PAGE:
University of Pennsylvania Health System

Penn Gastroenterology Q&As

Wednesday, October 31, 2012

Do I have a problem with my stoma?

Question: I had an ostomy 18 months ago.  I cannot stop my bag from filling with liquid. I have very little stool.  I have been to a motility doctor and I take four needles a day. Nothing has been working. I have been everywhere and have had every test. My bag is always breaking and it is not fun for me or my family.  I don’t know where else to turn. Can you help?

Answer: With a stoma, you can usually do your normal activities, but you will have to watch for skin soreness and be aware of your diet. Changes to your diet might be necessary. The ostomy pouches do not allow gas or stool to leak out, and should not break when worn correctly.

It is necessary to empty the ostomy pouch when it is about one-third full. The pouch should be changed every two to four days, or as your doctor tells you.
It is best to see an internist or gastroenterologist to evaluate these concerns.  Dr. Farzana Rashid will be available for appointments beginning in November at Penn Presbyterian Medical Center and at Penn Medicine Radnor. To schedule a consultation with Dr. Rashid or another Penn gastroenterologist, please call 800-789-PENN (7366) or request an appointment online.


Thursday, October 25, 2012

What type of doctor can help with constipation?

Question: I have lost the urge to have a bowel movement and also cannot force out stool. How do I find a doctor who can help me locate the source of the problem and appropriate treatment?

Answer: The frequency of bowel movements among healthy people varies from three movements a day to three a week.  Individuals must determine what is normal for them. As a rule, constipation is suspected if more than three days pass between bowel movements, or if there is difficulty or pain when passing a hardened stool.*

It is best to see an internist or gastroenterologist to evaluate these symptoms.  To schedule a consultation with a Penn gastroenterologist, please call 800-789-PENN (7366) or request an appointment online.











*   http://www.gastro.org/patientcenter/digestiveconditions/AGAPatientBrochure_Constipation.pdf

Tuesday, October 23, 2012

What can go wrong with a child's bowel movement?

Question: What would cause a child's (age 7) bowel movement to be so big it has to be cut up to flush, and hard? He eats vegetables and drinks water and has even taken fiber. The fiber worked for a while, but now he is back to his original state.

Answer:  It appears that the child has constipation. Children often develop constipation as a result of stool withholding. Delaying a bowel movement causes stool to become hard, dry, and difficult to pass—sometimes resulting in a large mass of stool in the rectum called a fecal impaction.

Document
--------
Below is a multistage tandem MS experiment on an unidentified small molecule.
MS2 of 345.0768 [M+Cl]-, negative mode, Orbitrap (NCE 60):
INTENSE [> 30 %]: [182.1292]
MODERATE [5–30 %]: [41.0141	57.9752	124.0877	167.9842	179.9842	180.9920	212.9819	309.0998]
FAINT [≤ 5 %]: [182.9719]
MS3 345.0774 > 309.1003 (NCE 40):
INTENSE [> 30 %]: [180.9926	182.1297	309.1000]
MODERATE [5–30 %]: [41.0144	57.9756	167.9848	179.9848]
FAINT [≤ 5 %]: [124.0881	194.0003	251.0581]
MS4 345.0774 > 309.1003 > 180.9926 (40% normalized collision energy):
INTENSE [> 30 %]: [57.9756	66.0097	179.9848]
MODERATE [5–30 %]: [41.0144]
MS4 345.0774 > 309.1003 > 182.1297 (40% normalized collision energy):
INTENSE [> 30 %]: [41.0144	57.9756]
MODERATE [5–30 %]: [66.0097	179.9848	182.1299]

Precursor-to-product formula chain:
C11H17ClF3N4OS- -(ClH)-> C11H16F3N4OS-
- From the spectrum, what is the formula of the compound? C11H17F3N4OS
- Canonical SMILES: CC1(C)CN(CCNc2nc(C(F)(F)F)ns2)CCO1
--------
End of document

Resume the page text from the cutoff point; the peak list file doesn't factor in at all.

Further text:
A child should see a doctor if symptoms of constipation last for more than two weeks. A child should see a doctor sooner if the constipation is accompanied by one or more symptoms that may indicate a more serious health problem, including:
fever
vomiting
blood in the stool
a swollen abdomen
weight loss
painful cracks in the skin around the anus, called anal fissures
intestine coming out of the anus, called rectal prolapse

It is best to have the child’s symptoms evaluated by a pediatric gastroenterologist. To schedule a consultation with a Penn gastroenterologist, please call 800-789-PENN (7366) or request an appointment online.


Monday, October 15, 2012

Do I have a problem with my liver?

Question: I've had lots of symptoms that suggest a problem with my liver such as abdominal pain, bloating, and loss of appetite that started about three months ago. One month ago I had an MRI which did not show anything unusual in the abdomen. In addition, blood tests including liver function appear normal. If my symptoms continue, should I consider a repeat MRI?

Answer: Your symptoms could indicate a wide variety of gastrointestinal issues.  If an MRI didn’t reveal anything, another one may not be necessary. Pain in the abdomen can come from any one of the organs located between the bottom of your chest and your groin. Severe pain doesn't always mean that there is a serious problem. Nor does mild pain mean a problem is not serious. Get medical help immediately if

You have abdominal pain that is sudden and sharp
You also have pain in your chest, neck or shoulder
You're vomiting blood or have blood in your stool
Your abdomen is stiff, hard and tender to touch
You can't move your bowels, especially if you're also vomiting

There are many common causes of a decreased appetite and bloating. It is best to see your internist or gastroenterologist to evaluate these symptoms.  To schedule a second opinion consultation with a Penn gastroenterologist, please call 800-789-PENN (7366) or request an appointment online.